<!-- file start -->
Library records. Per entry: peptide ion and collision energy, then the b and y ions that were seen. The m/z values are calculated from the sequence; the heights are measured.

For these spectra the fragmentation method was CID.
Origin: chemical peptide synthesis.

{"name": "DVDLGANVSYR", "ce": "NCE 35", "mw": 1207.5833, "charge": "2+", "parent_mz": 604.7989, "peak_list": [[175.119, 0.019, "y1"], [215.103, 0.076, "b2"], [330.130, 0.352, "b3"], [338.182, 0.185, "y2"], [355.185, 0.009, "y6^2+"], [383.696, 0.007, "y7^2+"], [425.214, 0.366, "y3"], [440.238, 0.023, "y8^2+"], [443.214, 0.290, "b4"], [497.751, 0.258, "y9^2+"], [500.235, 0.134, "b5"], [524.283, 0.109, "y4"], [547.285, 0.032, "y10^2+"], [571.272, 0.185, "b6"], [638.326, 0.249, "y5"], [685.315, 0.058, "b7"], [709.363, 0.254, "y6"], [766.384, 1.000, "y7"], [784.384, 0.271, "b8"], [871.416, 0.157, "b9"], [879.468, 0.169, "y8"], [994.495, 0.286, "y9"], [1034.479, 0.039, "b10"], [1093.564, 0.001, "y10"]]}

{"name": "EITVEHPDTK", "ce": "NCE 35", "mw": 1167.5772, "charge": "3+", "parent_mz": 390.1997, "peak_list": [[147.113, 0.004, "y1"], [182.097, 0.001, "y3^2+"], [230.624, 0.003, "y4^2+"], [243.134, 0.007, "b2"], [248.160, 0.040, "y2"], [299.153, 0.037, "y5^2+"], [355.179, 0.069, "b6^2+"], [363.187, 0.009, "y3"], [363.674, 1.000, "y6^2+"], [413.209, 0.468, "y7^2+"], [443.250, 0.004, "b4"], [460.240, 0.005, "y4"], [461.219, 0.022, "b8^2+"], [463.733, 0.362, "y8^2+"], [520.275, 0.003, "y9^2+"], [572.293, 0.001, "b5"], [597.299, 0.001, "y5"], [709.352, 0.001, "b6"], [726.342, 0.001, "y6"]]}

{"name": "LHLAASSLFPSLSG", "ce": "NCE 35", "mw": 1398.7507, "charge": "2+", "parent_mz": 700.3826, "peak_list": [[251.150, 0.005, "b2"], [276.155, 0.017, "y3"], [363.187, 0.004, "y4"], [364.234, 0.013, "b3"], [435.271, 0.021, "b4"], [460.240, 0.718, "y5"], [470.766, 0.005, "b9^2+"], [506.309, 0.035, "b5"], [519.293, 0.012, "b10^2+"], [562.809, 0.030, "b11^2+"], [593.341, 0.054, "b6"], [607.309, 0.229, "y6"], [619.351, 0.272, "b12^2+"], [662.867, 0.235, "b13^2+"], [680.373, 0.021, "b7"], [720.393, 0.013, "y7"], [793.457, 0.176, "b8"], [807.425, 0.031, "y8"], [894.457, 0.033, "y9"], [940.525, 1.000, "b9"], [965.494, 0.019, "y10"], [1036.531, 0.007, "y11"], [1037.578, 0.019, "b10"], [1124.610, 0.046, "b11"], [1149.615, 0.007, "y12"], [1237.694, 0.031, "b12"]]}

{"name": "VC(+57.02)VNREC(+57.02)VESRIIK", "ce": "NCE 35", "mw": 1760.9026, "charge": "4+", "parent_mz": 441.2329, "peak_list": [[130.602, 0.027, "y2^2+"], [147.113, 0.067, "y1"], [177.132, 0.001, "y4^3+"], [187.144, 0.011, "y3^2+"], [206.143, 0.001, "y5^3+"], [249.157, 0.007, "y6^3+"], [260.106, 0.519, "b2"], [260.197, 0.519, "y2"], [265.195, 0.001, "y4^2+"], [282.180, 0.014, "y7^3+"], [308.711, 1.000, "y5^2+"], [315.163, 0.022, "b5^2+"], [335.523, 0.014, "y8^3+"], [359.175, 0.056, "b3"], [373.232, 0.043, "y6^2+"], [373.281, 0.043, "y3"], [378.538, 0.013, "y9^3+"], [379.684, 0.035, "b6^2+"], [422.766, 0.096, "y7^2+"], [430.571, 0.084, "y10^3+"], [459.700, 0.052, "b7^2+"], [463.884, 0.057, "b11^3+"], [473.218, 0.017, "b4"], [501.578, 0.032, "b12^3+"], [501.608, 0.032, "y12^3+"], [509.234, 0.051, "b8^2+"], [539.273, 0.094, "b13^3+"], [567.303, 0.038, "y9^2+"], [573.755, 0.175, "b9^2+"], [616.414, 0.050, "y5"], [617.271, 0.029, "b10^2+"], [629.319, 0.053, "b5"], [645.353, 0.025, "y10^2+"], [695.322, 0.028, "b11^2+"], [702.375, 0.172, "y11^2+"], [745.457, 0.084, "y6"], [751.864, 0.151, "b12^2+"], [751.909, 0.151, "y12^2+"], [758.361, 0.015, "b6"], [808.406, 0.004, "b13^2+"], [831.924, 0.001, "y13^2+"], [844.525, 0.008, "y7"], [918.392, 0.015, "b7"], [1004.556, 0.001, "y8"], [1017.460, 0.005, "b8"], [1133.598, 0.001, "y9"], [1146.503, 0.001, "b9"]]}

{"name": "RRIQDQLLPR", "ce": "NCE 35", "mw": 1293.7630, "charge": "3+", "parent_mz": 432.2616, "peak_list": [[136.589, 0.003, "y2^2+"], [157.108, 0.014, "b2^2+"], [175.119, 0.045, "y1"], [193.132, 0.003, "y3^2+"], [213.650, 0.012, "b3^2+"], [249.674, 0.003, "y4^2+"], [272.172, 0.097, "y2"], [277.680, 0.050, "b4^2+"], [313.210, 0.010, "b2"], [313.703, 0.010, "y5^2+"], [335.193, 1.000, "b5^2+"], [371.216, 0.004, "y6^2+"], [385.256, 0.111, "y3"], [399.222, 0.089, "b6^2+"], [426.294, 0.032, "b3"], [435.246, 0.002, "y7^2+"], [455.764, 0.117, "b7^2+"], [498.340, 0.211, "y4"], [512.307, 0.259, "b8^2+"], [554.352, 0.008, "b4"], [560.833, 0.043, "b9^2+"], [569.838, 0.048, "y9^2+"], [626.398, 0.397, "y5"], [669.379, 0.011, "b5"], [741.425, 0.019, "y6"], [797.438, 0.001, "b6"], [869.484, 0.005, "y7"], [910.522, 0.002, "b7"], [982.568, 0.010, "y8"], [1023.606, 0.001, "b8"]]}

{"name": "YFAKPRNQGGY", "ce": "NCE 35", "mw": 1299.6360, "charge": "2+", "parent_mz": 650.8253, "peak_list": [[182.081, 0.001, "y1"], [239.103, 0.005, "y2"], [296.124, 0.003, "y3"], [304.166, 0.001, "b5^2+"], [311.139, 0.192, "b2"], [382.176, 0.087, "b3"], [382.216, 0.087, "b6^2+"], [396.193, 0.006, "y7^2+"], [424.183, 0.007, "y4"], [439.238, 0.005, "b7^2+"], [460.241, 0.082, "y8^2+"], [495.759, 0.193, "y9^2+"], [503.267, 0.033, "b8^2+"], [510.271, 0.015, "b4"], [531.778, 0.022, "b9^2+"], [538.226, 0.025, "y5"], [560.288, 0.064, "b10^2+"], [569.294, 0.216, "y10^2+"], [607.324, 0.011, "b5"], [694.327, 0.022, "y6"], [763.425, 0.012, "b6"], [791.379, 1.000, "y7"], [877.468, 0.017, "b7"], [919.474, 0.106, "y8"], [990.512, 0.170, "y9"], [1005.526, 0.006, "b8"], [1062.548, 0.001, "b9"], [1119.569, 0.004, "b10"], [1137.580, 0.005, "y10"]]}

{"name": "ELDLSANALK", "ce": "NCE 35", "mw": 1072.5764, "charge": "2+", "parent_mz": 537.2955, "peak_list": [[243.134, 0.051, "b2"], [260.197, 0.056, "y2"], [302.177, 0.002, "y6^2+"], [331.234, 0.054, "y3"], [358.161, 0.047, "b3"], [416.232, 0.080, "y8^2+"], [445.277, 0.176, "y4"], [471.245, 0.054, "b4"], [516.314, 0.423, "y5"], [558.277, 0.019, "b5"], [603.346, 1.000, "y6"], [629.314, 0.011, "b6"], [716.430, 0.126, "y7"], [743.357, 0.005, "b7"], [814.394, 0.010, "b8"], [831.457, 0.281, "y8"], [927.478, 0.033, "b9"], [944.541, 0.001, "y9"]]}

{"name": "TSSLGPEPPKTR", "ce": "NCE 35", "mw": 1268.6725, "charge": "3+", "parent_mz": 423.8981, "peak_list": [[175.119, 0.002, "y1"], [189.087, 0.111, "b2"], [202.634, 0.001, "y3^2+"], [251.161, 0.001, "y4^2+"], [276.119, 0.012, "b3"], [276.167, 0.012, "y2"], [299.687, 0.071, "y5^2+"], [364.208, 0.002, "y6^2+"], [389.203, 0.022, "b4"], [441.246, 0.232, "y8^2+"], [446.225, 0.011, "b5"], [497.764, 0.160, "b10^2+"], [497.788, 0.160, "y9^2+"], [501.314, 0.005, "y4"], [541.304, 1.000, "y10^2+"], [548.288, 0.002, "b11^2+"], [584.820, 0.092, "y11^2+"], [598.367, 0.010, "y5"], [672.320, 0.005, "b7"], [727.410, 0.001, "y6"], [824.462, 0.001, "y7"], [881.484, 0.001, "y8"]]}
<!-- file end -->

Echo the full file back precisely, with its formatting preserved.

Library records. Per entry: peptide ion and collision energy, then the b and y ions that were seen. The m/z values are calculated from the sequence; the heights are measured.

For these spectra the fragmentation method was CID.
Origin: chemical peptide synthesis.

{"name": "DVDLGANVSYR", "ce": "NCE 35", "mw": 1207.5833, "charge": "2+", "parent_mz": 604.7989, "peak_list": [[175.119, 0.019, "y1"], [215.103, 0.076, "b2"], [330.130, 0.352, "b3"], [338.182, 0.185, "y2"], [355.185, 0.009, "y6^2+"], [383.696, 0.007, "y7^2+"], [425.214, 0.366, "y3"], [440.238, 0.023, "y8^2+"], [443.214, 0.290, "b4"], [497.751, 0.258, "y9^2+"], [500.235, 0.134, "b5"], [524.283, 0.109, "y4"], [547.285, 0.032, "y10^2+"], [571.272, 0.185, "b6"], [638.326, 0.249, "y5"], [685.315, 0.058, "b7"], [709.363, 0.254, "y6"], [766.384, 1.000, "y7"], [784.384, 0.271, "b8"], [871.416, 0.157, "b9"], [879.468, 0.169, "y8"], [994.495, 0.286, "y9"], [1034.479, 0.039, "b10"], [1093.564, 0.001, "y10"]]}

{"name": "EITVEHPDTK", "ce": "NCE 35", "mw": 1167.5772, "charge": "3+", "parent_mz": 390.1997, "peak_list": [[147.113, 0.004, "y1"], [182.097, 0.001, "y3^2+"], [230.624, 0.003, "y4^2+"], [243.134, 0.007, "b2"], [248.160, 0.040, "y2"], [299.153, 0.037, "y5^2+"], [355.179, 0.069, "b6^2+"], [363.187, 0.009, "y3"], [363.674, 1.000, "y6^2+"], [413.209, 0.468, "y7^2+"], [443.250, 0.004, "b4"], [460.240, 0.005, "y4"], [461.219, 0.022, "b8^2+"], [463.733, 0.362, "y8^2+"], [520.275, 0.003, "y9^2+"], [572.293, 0.001, "b5"], [597.299, 0.001, "y5"], [709.352, 0.001, "b6"], [726.342, 0.001, "y6"]]}

{"name": "LHLAASSLFPSLSG", "ce": "NCE 35", "mw": 1398.7507, "charge": "2+", "parent_mz": 700.3826, "peak_list": [[251.150, 0.005, "b2"], [276.155, 0.017, "y3"], [363.187, 0.004, "y4"], [364.234, 0.013, "b3"], [435.271, 0.021, "b4"], [460.240, 0.718, "y5"], [470.766, 0.005, "b9^2+"], [506.309, 0.035, "b5"], [519.293, 0.012, "b10^2+"], [562.809, 0.030, "b11^2+"], [593.341, 0.054, "b6"], [607.309, 0.229, "y6"], [619.351, 0.272, "b12^2+"], [662.867, 0.235, "b13^2+"], [680.373, 0.021, "b7"], [720.393, 0.013, "y7"], [793.457, 0.176, "b8"], [807.425, 0.031, "y8"], [894.457, 0.033, "y9"], [940.525, 1.000, "b9"], [965.494, 0.019, "y10"], [1036.531, 0.007, "y11"], [1037.578, 0.019, "b10"], [1124.610, 0.046, "b11"], [1149.615, 0.007, "y12"], [1237.694, 0.031, "b12"]]}

{"name": "VC(+57.02)VNREC(+57.02)VESRIIK", "ce": "NCE 35", "mw": 1760.9026, "charge": "4+", "parent_mz": 441.2329, "peak_list": [[130.602, 0.027, "y2^2+"], [147.113, 0.067, "y1"], [177.132, 0.001, "y4^3+"], [187.144, 0.011, "y3^2+"], [206.143, 0.001, "y5^3+"], [249.157, 0.007, "y6^3+"], [260.106, 0.519, "b2"], [260.197, 0.519, "y2"], [265.195, 0.001, "y4^2+"], [282.180, 0.014, "y7^3+"], [308.711, 1.000, "y5^2+"], [315.163, 0.022, "b5^2+"], [335.523, 0.014, "y8^3+"], [359.175, 0.056, "b3"], [373.232, 0.043, "y6^2+"], [373.281, 0.043, "y3"], [378.538, 0.013, "y9^3+"], [379.684, 0.035, "b6^2+"], [422.766, 0.096, "y7^2+"], [430.571, 0.084, "y10^3+"], [459.700, 0.052, "b7^2+"], [463.884, 0.057, "b11^3+"], [473.218, 0.017, "b4"], [501.578, 0.032, "b12^3+"], [501.608, 0.032, "y12^3+"], [509.234, 0.051, "b8^2+"], [539.273, 0.094, "b13^3+"], [567.303, 0.038, "y9^2+"], [573.755, 0.175, "b9^2+"], [616.414, 0.050, "y5"], [617.271, 0.029, "b10^2+"], [629.319, 0.053, "b5"], [645.353, 0.025, "y10^2+"], [695.322, 0.028, "b11^2+"], [702.375, 0.172, "y11^2+"], [745.457, 0.084, "y6"], [751.864, 0.151, "b12^2+"], [751.909, 0.151, "y12^2+"], [758.361, 0.015, "b6"], [808.406, 0.004, "b13^2+"], [831.924, 0.001, "y13^2+"], [844.525, 0.008, "y7"], [918.392, 0.015, "b7"], [1004.556, 0.001, "y8"], [1017.460, 0.005, "b8"], [1133.598, 0.001, "y9"], [1146.503, 0.001, "b9"]]}

{"name": "RRIQDQLLPR", "ce": "NCE 35", "mw": 1293.7630, "charge": "3+", "parent_mz": 432.2616, "peak_list": [[136.589, 0.003, "y2^2+"], [157.108, 0.014, "b2^2+"], [175.119, 0.045, "y1"], [193.132, 0.003, "y3^2+"], [213.650, 0.012, "b3^2+"], [249.674, 0.003, "y4^2+"], [272.172, 0.097, "y2"], [277.680, 0.050, "b4^2+"], [313.210, 0.010, "b2"], [313.703, 0.010, "y5^2+"], [335.193, 1.000, "b5^2+"], [371.216, 0.004, "y6^2+"], [385.256, 0.111, "y3"], [399.222, 0.089, "b6^2+"], [426.294, 0.032, "b3"], [435.246, 0.002, "y7^2+"], [455.764, 0.117, "b7^2+"], [498.340, 0.211, "y4"], [512.307, 0.259, "b8^2+"], [554.352, 0.008, "b4"], [560.833, 0.043, "b9^2+"], [569.838, 0.048, "y9^2+"], [626.398, 0.397, "y5"], [669.379, 0.011, "b5"], [741.425, 0.019, "y6"], [797.438, 0.001, "b6"], [869.484, 0.005, "y7"], [910.522, 0.002, "b7"], [982.568, 0.010, "y8"], [1023.606, 0.001, "b8"]]}

{"name": "YFAKPRNQGGY", "ce": "NCE 35", "mw": 1299.6360, "charge": "2+", "parent_mz": 650.8253, "peak_list": [[182.081, 0.001, "y1"], [239.103, 0.005, "y2"], [296.124, 0.003, "y3"], [304.166, 0.001, "b5^2+"], [311.139, 0.192, "b2"], [382.176, 0.087, "b3"], [382.216, 0.087, "b6^2+"], [396.193, 0.006, "y7^2+"], [424.183, 0.007, "y4"], [439.238, 0.005, "b7^2+"], [460.241, 0.082, "y8^2+"], [495.759, 0.193, "y9^2+"], [503.267, 0.033, "b8^2+"], [510.271, 0.015, "b4"], [531.778, 0.022, "b9^2+"], [538.226, 0.025, "y5"], [560.288, 0.064, "b10^2+"], [569.294, 0.216, "y10^2+"], [607.324, 0.011, "b5"], [694.327, 0.022, "y6"], [763.425, 0.012, "b6"], [791.379, 1.000, "y7"], [877.468, 0.017, "b7"], [919.474, 0.106, "y8"], [990.512, 0.170, "y9"], [1005.526, 0.006, "b8"], [1062.548, 0.001, "b9"], [1119.569, 0.004, "b10"], [1137.580, 0.005, "y10"]]}

{"name": "ELDLSANALK", "ce": "NCE 35", "mw": 1072.5764, "charge": "2+", "parent_mz": 537.2955, "peak_list": [[243.134, 0.051, "b2"], [260.197, 0.056, "y2"], [302.177, 0.002, "y6^2+"], [331.234, 0.054, "y3"], [358.161, 0.047, "b3"], [416.232, 0.080, "y8^2+"], [445.277, 0.176, "y4"], [471.245, 0.054, "b4"], [516.314, 0.423, "y5"], [558.277, 0.019, "b5"], [603.346, 1.000, "y6"], [629.314, 0.011, "b6"], [716.430, 0.126, "y7"], [743.357, 0.005, "b7"], [814.394, 0.010, "b8"], [831.457, 0.281, "y8"], [927.478, 0.033, "b9"], [944.541, 0.001, "y9"]]}

{"name": "TSSLGPEPPKTR", "ce": "NCE 35", "mw": 1268.6725, "charge": "3+", "parent_mz": 423.8981, "peak_list": [[175.119, 0.002, "y1"], [189.087, 0.111, "b2"], [202.634, 0.001, "y3^2+"], [251.161, 0.001, "y4^2+"], [276.119, 0.012, "b3"], [276.167, 0.012, "y2"], [299.687, 0.071, "y5^2+"], [364.208, 0.002, "y6^2+"], [389.203, 0.022, "b4"], [441.246, 0.232, "y8^2+"], [446.225, 0.011, "b5"], [497.764, 0.160, "b10^2+"], [497.788, 0.160, "y9^2+"], [501.314, 0.005, "y4"], [541.304, 1.000, "y10^2+"], [548.288, 0.002, "b11^2+"], [584.820, 0.092, "y11^2+"], [598.367, 0.010, "y5"], [672.320, 0.005, "b7"], [727.410, 0.001, "y6"], [824.462, 0.001, "y7"], [881.484, 0.001, "y8"]]}